US Secretary of State Antony Blinken said Tuesday that a “revitalized” Palestinian Authority should retake control of Gaza if Israel succeeds in its goal of toppling Hamas, but that regional partners and international agencies could play an interim role.
The comments by Blinken during testimony before the Senate Appropriations Committee marked the first time the Biden administration has publicly declared its desire for the PA to return to the Gaza Strip, after privately raising the idea with regional partners since the outbreak of the Israel-Hamas war.
Hours after the hearing — which included repeated interruptions by several dozen of far-left protesters calling for a ceasefire — an Israeli official confirmed to The Times of Israel that Blinken will arrive in Tel Aviv on Friday for his second visit since the Hamas terror group launched its deadly shock assault over three weeks ago.
“At some point, what would make the most sense would be for an effective and revitalized Palestinian Authority to have governance and ultimately security responsibility for Gaza,” Blinken told the Senate hearing.
Hamas ousted the PA from Gaza in 2007 following bloody fighting, a year after winning a plurality of the vote in Palestinian legislative elections.
“Whether you can get there in one step is a big question that we have to look at. And if you can’t, then there are other temporary arrangements that may involve a number of other countries in the region,” Blinken said. “It may involve international agencies that would help provide for both security and governance.”
Hamas terrorists were looking to slaughter Jews, they perpetrated their worst atrocities in communities actively working to advance Israeli-Palestinian peace. Listen to @SecBlinken pic.twitter.com/huHTLRiNTb
— Eli Kowaz (@elikowaz) October 31, 2023
The top American diplomat said there cannot be a “reversion of the status quo with Hamas running Gaza.”
“We also can’t have — and the Israelis start with this proposition themselves — Israel running or controlling Gaza,” he said.
Returning the Palestinian Authority to Gaza appears highly difficult to implement, given the historically weak state of the PA. The governing body in the West Bank has been plagued by corruption, has lost face among Palestinians for cooperating with Israel and has seen international support shrink for rejecting peace offers and continuing to pay stipends to Palestinian security prisoners.
Prime Minister Benjamin Netanyahu’s office insists that it is not currently holding formal talks regarding its “day-after” strategy and is solely focused on toppling Hamas. “All talk of decisions to hand over the Gaza Strip to the Palestinian Authority or any other party is a lie,” his office said in a statement on October 20.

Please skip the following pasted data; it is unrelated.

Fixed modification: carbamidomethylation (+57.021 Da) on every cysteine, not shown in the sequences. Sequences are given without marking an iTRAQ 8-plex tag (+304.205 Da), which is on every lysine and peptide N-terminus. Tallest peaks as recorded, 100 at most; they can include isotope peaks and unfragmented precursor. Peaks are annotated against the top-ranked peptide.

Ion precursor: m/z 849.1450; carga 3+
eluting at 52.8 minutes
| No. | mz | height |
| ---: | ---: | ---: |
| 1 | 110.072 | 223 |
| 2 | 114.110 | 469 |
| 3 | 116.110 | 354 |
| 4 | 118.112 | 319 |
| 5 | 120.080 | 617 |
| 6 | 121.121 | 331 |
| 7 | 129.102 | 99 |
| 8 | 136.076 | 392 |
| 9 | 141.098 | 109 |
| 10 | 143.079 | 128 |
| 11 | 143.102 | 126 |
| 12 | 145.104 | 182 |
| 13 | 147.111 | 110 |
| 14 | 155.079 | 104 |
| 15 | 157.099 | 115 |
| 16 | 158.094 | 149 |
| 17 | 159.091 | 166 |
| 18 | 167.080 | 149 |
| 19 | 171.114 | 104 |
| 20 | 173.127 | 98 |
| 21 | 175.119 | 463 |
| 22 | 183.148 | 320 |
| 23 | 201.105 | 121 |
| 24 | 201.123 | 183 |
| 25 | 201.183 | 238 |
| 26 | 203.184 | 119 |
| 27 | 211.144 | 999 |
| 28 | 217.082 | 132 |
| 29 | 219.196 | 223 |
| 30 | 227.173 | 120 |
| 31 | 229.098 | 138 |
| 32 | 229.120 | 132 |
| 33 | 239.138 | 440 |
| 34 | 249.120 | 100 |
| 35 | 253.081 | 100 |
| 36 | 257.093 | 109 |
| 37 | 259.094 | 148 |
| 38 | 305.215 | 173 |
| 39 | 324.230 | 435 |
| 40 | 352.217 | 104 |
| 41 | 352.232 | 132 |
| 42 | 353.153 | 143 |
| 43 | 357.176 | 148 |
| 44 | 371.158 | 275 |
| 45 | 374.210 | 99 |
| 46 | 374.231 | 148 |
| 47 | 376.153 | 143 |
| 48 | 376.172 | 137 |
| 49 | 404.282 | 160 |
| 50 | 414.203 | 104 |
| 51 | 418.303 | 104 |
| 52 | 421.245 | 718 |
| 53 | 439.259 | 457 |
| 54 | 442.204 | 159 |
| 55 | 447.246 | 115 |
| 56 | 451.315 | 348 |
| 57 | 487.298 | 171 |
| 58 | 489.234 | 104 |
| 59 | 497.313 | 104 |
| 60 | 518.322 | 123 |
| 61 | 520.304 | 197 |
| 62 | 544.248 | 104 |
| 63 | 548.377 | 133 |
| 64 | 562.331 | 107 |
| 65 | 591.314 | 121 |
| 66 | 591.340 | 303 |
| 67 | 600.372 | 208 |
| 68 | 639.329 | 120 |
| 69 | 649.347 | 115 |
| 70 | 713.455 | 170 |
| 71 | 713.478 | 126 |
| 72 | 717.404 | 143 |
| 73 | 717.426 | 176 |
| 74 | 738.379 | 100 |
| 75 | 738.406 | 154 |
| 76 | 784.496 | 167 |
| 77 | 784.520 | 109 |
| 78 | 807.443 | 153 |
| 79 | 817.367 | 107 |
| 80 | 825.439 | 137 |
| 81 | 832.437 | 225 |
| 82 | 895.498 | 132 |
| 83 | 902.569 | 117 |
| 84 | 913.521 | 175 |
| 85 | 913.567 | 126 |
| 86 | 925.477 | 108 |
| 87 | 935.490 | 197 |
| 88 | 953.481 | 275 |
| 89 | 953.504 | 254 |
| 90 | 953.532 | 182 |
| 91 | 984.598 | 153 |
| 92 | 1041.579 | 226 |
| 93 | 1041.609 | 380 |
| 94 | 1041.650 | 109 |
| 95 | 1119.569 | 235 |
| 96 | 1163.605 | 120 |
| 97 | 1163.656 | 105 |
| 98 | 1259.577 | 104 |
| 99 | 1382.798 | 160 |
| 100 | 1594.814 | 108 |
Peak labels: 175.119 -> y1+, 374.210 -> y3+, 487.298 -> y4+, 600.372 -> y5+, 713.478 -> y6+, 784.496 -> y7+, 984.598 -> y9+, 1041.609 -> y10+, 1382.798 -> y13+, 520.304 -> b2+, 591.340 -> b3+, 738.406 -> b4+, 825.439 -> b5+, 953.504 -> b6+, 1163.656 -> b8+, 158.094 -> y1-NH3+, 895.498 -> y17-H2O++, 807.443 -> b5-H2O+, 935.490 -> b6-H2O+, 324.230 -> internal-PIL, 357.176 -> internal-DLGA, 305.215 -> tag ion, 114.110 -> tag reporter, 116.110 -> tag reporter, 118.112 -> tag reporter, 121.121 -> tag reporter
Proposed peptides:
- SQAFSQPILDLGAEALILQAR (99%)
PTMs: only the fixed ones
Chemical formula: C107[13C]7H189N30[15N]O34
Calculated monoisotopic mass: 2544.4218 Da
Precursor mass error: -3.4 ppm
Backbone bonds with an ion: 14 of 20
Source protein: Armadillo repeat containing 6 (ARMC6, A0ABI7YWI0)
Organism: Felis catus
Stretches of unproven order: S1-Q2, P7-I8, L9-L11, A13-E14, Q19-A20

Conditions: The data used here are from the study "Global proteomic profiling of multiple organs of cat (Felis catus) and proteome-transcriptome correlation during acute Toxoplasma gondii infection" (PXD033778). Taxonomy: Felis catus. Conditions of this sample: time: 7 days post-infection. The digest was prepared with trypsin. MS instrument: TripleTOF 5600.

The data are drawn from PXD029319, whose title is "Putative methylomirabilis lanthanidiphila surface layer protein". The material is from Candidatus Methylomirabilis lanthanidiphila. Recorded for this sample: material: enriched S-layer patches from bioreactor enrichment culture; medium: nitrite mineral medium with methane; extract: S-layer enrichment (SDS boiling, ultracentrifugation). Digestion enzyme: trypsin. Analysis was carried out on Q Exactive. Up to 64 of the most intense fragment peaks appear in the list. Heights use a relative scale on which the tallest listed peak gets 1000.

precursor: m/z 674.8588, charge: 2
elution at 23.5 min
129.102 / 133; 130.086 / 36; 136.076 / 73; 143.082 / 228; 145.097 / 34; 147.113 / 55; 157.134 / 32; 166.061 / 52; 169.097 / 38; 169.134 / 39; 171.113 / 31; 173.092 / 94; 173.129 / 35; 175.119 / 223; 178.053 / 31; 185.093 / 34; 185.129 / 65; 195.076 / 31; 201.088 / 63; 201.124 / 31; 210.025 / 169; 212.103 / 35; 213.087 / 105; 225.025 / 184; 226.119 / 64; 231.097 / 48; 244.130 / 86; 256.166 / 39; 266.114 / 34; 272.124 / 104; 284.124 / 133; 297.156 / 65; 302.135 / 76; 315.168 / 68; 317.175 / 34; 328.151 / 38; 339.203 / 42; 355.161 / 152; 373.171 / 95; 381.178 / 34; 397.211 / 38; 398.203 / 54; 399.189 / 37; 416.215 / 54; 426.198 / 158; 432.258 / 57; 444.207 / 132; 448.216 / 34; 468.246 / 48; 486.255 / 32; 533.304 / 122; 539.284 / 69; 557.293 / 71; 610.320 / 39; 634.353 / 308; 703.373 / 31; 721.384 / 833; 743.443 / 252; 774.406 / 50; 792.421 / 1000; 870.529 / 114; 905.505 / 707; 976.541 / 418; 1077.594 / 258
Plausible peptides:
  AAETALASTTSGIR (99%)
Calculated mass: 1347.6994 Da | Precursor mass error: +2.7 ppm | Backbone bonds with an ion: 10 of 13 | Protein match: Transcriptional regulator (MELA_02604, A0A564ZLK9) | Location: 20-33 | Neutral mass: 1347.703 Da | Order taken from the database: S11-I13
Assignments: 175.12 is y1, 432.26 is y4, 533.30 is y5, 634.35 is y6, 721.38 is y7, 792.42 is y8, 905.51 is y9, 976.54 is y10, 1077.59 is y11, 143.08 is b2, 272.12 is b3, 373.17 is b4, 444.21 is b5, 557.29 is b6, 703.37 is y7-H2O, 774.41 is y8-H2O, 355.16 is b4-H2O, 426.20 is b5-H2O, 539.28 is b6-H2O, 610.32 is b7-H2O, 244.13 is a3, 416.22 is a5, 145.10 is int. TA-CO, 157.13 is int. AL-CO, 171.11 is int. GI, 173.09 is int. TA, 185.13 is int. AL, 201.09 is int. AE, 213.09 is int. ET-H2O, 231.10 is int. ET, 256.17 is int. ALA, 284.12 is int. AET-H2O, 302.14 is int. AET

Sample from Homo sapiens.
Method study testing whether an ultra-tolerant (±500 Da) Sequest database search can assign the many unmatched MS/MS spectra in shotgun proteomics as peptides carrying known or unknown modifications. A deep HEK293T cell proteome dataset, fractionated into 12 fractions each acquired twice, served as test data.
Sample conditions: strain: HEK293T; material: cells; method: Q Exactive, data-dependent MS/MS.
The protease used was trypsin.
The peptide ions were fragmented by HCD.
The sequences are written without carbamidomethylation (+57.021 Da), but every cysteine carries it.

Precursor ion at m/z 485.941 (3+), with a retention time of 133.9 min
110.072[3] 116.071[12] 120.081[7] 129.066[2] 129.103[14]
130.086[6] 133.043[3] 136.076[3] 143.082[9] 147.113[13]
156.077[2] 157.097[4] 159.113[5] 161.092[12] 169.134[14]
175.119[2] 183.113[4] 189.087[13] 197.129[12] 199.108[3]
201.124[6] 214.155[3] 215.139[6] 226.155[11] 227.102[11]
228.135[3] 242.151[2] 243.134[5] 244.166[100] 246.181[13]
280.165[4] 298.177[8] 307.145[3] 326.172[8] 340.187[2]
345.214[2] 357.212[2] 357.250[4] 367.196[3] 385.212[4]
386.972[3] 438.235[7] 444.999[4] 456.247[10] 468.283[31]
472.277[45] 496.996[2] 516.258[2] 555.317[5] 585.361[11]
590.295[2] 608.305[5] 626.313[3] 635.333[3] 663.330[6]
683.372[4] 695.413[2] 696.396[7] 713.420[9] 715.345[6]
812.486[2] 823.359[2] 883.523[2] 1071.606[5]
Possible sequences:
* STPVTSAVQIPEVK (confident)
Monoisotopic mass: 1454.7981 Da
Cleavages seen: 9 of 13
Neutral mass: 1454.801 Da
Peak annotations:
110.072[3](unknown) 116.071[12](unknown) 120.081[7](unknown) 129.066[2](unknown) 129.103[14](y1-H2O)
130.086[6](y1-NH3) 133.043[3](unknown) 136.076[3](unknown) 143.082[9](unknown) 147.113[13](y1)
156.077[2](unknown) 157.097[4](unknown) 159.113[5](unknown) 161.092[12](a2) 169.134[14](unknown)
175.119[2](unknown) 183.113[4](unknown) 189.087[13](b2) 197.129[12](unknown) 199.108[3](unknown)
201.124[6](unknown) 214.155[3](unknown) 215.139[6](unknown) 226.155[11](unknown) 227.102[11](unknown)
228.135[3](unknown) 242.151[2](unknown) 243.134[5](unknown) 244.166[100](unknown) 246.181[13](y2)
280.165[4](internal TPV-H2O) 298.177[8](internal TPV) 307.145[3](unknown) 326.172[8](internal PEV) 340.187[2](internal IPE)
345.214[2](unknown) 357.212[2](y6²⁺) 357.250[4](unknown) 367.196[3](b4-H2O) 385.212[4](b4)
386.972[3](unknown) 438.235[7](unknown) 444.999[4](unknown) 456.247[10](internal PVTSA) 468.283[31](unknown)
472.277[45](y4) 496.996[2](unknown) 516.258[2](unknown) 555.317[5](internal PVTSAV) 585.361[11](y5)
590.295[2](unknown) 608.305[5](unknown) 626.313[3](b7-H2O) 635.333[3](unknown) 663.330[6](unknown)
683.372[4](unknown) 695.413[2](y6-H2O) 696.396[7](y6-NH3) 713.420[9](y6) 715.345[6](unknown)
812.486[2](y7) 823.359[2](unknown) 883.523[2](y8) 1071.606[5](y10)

Critics of Netanyahu have accused him of strengthening Hamas over the past 15 years in order to divide the Palestinian factions and weaken the more moderate PA, which recognizes Israel and supports a two-state solution.
More recently, the Likud-run Intelligence Ministry drafted a policy paper arguing that the PA’s return to Gaza would amount to a victory for the Palestinian national movement that would pose a danger to Israel.
Ramallah, for its part, has asserted it has no interest in returning to Gaza unless as part of a diplomatic initiative that unites the enclave with the West Bank and revamps the peace process with Israel, which would be supported by the Biden administration but have little backing in the current Israeli government.
While working to boost the cash-strapped PA’s international standing, Washington has pushed back against a decision announced Sunday by Finance Minister Bezalel Smotrich to halt the transfer of Palestinian tax revenues to the PA, claiming that Ramallah supported the October 7 massacre.
Due to the PA’s lack of statehood status, Israel is responsible for collecting customs duties and other tax revenues on its behalf. It transfers them to Ramallah on a monthly basis, providing funds that amount to nearly 65 percent of the Palestinian annual budget, which is roughly NIS 18 billion ($5.27 billion).
Commenting on Smotrich’s decision during Tuesday’s hearing, Blinken said the US has asked Israel to release the Palestinian funds.
The message has been passed along privately as well, with Washington demanding an explanation and arguing the move could further destabilize the West Bank, which has been rattled by rising settler violence since the October 7 massacres.
“The Palestinian Authority is doing everything it can to keep security and stability in the West Bank. It is vastly under-sourced. This is another aspect of the problem,” Blinken said. The US leaned hard on the PA in recent weeks for its security forces to continue their efforts to combat terror in the territory.
In justifying his decision to freeze Ramallah’s funds, Smotrich said the PA did not condemn the October 7 attack. The Palestinian Authority has not denounced Hamas, while expressing opposition to the targeting of all civilians.
Blinken’s scheduled trip to Israel later this week follows his visit on October 12, when he held a nearly eight-hour meeting with Netanyahu’s war cabinet to kick off a regional tour that included stops in five other countries, as he sought to build a coalition against Hamas while coordinating with allies to secure the delivery of humanitarian aid into Gaza and the release of the hostages.
That trip appeared to have had limited success, as Arab countries have not taken well to the continued US support for Israel’s ongoing military campaign in the Strip. US diplomacy was integral, however, in coaxing Israel and Egypt to begin allowing humanitarian aid to enter the enclave 10 days ago.